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  1. #11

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    As an aside, I haven't searched very much admittedly, but every video I have seen on YouTube on standard processing (I have no idea about all those people doing alternative processes) has made me cringe. It seems that care, control and comprehension are no longer required - or are these videos made as 'black-flag' operations by digi-zealots??

    After thirty-five years in the darkroom maybe I've turned into an old fogey and Lomography is the one true-path(TM).

  2. #12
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    Re: C-41 processing for neophytes

    Quote Originally Posted by MartinP View Post
    ... It seems that care, control and comprehension are no longer required

    [...]

    After thirty-five years in the darkroom maybe I've turned into an old fogey and Lomography is the one true-path(TM).
    I think what we are witnessing is the nacesant renaissance of experimenters, not a disregard for procedure.

    Remember that for decades the high priesthood of color proclaimed how difficult it was.

    Just like folks experimenting with two color separation using red and green filter, which produces acceptable but not true colors, those guys experimenting without much guidance are getting something rather than nothing.

    If we want them to buy the hell out of C-41 film so we'll have some ourselves we need to encourage them. And throw out the challenge to them that color isn't as hard as everyone thought. You don't need a $50K lab to get it right.

    Honestly the color in the link was no worse than a red/green two color image, and we ooh and aah over those.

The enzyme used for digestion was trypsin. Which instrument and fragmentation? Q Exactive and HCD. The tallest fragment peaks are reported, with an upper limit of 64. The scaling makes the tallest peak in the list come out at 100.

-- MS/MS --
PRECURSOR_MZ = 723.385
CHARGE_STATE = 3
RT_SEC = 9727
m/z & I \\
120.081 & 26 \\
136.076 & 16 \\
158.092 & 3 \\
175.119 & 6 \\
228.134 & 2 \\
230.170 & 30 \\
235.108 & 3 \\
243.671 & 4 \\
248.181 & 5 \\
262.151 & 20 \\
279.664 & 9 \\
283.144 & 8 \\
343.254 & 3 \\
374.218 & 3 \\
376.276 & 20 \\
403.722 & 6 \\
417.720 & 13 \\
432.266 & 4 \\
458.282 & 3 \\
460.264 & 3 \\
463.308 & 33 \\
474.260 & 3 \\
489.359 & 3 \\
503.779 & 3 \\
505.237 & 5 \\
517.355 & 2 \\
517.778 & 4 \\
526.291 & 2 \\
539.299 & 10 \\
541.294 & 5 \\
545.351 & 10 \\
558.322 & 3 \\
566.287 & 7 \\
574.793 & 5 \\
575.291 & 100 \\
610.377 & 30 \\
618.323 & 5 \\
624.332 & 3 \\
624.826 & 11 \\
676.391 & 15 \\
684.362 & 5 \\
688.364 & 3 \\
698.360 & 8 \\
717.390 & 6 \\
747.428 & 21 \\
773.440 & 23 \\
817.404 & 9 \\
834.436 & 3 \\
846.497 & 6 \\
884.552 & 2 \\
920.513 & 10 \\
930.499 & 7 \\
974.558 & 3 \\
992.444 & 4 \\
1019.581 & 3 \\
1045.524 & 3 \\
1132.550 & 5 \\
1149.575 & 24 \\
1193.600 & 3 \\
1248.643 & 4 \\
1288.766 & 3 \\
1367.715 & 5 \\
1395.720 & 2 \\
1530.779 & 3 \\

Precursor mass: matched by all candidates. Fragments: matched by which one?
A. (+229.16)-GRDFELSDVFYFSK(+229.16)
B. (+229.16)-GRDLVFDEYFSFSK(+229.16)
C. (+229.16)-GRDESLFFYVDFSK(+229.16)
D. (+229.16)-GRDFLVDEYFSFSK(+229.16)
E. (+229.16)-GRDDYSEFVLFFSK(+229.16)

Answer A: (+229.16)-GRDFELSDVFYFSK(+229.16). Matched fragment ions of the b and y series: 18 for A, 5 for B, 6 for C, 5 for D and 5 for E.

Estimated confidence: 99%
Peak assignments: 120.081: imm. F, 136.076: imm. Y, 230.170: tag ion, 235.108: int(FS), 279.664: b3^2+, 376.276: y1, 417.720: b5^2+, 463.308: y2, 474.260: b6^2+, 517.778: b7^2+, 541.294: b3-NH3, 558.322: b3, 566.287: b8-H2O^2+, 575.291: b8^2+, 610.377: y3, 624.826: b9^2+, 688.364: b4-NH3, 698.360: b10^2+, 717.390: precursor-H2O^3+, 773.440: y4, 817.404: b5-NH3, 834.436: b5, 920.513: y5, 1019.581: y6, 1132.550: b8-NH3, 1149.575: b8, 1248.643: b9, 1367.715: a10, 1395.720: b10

It's true that the lomo guys experimenting with C-41 "could" get superb quality color with the tools whereas a red/green separation cannot get past its inherent limitations. So the lomo crowd leaves a lot on the table.

    But far better that they do something rather than nothing.

    So I'm taking the position that while Lomography isn't "the one true path" at least I'll acknowledge that it is "a true path."

    In the mean time, if you want true color take PE's advice and don't follow this example.


    MB
    Michael Batchelor
    Industrial Informatics, Inc.
    www.industrialinformatics.com

    The camera catches light. The photographer catches life.

  3. #13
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    Michael;

    gave up on our your 2 paragraphs.I

    Kf a color process is wrong, then it is wrong. No further comment!

    PE

  4. #14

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    Quote Originally Posted by michaelbsc View Post
    If we want them to buy the hell out of C-41 film so we'll have some ourselves we need to encourage them. And throw out the challenge to them that color isn't as hard as everyone thought. You don't need a $50K lab to get it right.

    Honestly the color in the link was no worse than a red/green two color image, and we ooh and aah over those.

    It's true that the lomo guys experimenting with C-41 "could" get superb quality color with the tools whereas a red/green separation cannot get past its inherent limitations. So the lomo crowd leaves a lot on the table.

    But far better that they do something rather than nothing.

    So I'm taking the position that while Lomography isn't "the one true path" at least I'll acknowledge that it is "a true path."

    In the mean time, if you want true color take PE's advice and don't follow this example.


    MB
    I don't mind people experimenting. The problem with that link is the guy is being presented as someone who knows what he is talking about, and anyone who follows his advice expecting good results is going to be disappointed.